The intention is to achieve “some internal business process changes that involve how information flows,” Fowler says. Additionally, the Majesco Mastek technology will help Oregon Mutual jump-start its mobile strategy.

Rating in the cloud

The partnership with Majesco Mastek is not Oregon Mutual’s first experience with the cloud. In 2013 the insurer implemented a cloud-based rating system from Clarion Door for personal lines auto. It also has completed a cloud-based system implementation for its finance division. Further, the carrier’s servers are “heavily virtualized,” Fowler reports.


Bryan Fowler, CIO, Oregon Mutual

Bryan Fowler
CIO and VP of IT

Oregon Mutual

Career bio: Joined Oregon Mutual in 2010 after 12 years at Progressive Insurance as director, IT; prior roles at Keane, Nabisco Foods Group, and Computer Task Group; served four years as Staff Sergeant, US Marine Corps.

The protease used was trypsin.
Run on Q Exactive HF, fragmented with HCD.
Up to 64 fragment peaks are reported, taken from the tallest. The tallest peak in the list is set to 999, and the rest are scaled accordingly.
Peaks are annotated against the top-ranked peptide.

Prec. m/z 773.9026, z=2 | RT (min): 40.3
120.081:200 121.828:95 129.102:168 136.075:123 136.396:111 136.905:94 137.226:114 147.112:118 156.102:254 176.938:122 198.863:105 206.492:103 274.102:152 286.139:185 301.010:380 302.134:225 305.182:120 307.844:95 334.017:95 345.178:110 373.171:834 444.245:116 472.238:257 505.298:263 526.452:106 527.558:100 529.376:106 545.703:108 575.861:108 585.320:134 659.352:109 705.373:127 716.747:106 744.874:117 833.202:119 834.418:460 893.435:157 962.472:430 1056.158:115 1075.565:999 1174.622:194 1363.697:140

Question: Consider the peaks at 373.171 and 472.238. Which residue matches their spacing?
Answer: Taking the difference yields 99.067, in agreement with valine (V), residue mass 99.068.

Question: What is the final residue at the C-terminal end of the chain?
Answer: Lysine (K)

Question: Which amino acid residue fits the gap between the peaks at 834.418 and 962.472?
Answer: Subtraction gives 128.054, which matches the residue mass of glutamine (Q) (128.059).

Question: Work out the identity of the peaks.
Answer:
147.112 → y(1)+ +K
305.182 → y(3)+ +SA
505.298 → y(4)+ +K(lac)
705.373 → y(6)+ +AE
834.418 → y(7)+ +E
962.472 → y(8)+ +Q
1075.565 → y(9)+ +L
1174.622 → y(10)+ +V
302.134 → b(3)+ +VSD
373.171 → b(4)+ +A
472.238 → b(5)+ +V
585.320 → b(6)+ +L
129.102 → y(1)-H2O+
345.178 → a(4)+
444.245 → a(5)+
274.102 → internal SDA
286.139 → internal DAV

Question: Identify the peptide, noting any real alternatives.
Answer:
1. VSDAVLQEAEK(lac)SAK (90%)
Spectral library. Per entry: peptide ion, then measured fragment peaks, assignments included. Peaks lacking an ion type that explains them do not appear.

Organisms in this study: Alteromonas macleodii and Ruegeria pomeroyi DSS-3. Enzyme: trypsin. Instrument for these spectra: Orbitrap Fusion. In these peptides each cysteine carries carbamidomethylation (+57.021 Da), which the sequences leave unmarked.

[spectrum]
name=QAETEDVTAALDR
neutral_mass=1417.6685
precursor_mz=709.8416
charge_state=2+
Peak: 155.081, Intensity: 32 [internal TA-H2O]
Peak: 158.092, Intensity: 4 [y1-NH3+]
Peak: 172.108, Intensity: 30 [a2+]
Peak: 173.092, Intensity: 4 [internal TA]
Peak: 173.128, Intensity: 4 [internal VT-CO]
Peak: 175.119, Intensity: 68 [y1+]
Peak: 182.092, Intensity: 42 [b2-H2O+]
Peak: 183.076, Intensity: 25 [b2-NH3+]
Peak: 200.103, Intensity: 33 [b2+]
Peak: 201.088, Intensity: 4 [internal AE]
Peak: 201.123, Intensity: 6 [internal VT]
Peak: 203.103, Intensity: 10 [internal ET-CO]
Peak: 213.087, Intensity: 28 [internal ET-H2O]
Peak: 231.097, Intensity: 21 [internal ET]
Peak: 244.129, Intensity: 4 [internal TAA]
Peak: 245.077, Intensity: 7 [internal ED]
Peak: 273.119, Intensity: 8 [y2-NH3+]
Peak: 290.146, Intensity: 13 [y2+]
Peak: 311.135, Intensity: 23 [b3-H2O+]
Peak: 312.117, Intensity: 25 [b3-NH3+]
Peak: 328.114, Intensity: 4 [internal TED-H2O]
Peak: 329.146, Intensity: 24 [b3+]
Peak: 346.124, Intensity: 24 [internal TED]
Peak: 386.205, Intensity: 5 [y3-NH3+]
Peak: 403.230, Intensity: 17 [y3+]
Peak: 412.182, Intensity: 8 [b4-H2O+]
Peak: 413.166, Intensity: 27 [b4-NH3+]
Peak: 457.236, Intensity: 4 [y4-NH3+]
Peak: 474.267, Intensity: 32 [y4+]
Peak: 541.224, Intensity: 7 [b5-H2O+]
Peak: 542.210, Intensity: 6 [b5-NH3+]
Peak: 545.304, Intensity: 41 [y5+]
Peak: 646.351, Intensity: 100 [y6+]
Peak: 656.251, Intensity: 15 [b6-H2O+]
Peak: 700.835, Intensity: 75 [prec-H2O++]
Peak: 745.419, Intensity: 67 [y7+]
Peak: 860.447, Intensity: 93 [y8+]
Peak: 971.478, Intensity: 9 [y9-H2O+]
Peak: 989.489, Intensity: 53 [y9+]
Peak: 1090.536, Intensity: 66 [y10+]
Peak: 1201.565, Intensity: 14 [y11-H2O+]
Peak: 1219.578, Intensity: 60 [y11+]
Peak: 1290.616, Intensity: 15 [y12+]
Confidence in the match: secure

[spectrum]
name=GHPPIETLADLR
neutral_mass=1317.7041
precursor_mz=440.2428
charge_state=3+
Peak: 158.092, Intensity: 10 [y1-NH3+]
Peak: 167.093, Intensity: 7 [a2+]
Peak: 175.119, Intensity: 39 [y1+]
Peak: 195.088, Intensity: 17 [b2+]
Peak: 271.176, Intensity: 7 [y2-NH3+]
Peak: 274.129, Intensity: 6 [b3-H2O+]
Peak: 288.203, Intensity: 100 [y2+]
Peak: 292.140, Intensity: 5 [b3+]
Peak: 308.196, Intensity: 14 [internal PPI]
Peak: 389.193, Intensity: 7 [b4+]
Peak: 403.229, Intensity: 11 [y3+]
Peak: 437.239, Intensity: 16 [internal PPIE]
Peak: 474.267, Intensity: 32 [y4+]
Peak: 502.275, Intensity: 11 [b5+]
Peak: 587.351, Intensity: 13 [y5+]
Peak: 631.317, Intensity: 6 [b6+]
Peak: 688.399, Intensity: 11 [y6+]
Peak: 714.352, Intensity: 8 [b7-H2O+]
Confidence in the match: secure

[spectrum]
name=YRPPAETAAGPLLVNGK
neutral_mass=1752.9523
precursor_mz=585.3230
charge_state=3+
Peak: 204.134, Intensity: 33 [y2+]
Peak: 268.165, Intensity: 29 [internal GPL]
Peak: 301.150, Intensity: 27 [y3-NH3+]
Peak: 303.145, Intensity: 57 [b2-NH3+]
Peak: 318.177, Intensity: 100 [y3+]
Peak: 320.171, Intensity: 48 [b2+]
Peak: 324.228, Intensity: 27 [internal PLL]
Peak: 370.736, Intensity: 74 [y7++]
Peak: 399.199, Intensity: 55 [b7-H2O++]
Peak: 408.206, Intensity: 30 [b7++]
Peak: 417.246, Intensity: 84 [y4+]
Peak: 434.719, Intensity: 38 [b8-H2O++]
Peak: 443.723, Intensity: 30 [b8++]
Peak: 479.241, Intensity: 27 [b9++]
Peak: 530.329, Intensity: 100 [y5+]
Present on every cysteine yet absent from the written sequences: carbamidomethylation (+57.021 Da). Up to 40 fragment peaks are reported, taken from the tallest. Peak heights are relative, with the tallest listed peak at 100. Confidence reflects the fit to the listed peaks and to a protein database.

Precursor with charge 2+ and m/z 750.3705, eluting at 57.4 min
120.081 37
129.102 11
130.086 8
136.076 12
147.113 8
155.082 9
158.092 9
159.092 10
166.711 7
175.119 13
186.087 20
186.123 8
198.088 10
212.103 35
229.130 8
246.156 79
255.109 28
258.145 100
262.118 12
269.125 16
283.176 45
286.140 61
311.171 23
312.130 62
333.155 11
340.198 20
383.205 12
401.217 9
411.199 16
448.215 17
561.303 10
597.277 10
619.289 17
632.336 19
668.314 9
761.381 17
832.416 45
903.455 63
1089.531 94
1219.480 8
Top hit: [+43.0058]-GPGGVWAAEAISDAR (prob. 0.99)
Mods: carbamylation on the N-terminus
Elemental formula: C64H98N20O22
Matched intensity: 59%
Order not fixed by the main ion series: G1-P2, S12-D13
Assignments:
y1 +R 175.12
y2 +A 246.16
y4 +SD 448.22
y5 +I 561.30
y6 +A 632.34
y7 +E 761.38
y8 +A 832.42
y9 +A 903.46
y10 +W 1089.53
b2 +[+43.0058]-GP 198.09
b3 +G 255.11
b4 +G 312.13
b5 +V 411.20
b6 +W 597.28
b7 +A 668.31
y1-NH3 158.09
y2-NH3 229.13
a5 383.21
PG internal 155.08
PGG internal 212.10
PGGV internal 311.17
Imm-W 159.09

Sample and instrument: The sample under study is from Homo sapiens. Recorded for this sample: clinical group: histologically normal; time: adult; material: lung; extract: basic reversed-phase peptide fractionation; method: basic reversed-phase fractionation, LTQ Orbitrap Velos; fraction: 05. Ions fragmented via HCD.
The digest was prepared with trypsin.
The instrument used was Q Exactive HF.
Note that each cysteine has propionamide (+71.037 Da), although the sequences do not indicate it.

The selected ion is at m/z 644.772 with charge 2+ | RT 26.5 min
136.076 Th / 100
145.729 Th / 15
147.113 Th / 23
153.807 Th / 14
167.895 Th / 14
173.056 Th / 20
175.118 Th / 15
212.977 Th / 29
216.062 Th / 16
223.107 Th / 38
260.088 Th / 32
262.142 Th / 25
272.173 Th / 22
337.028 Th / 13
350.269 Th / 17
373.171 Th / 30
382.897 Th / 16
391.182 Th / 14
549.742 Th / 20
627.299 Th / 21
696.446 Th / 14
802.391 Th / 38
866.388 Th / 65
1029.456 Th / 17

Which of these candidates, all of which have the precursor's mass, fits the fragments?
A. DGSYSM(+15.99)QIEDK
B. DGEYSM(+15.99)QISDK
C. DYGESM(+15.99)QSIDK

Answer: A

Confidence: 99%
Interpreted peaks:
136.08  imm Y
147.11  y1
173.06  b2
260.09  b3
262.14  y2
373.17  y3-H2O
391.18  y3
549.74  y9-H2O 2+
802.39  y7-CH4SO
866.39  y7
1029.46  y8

IT staff: 40-50 professionals

Little-known fact: When Fowler was based in Cleveland, he was a founding member of a semi-professional string quartet.

Quote: “One of the biggest challenges we face today is that we have to design things now for capabilities and expectations that we don’t even know are coming.”


The core systems project follows an earlier unsuccessful policy admin implementation effort that Fowler and president and CEO Brian Steffel halted after almost three years of effort. But the lessons learned from that experience influenced Fowler’s approach to vendor partnerships. “It’s one of my hot buttons,” he says. “The ideal partnership is one where both sides are able and willing to see things through each others’ eyes.” Too often, however, technology companies are unwilling or unable to adjust their offerings to the needs and resources of a smaller player such as Oregon Mutual, he adds.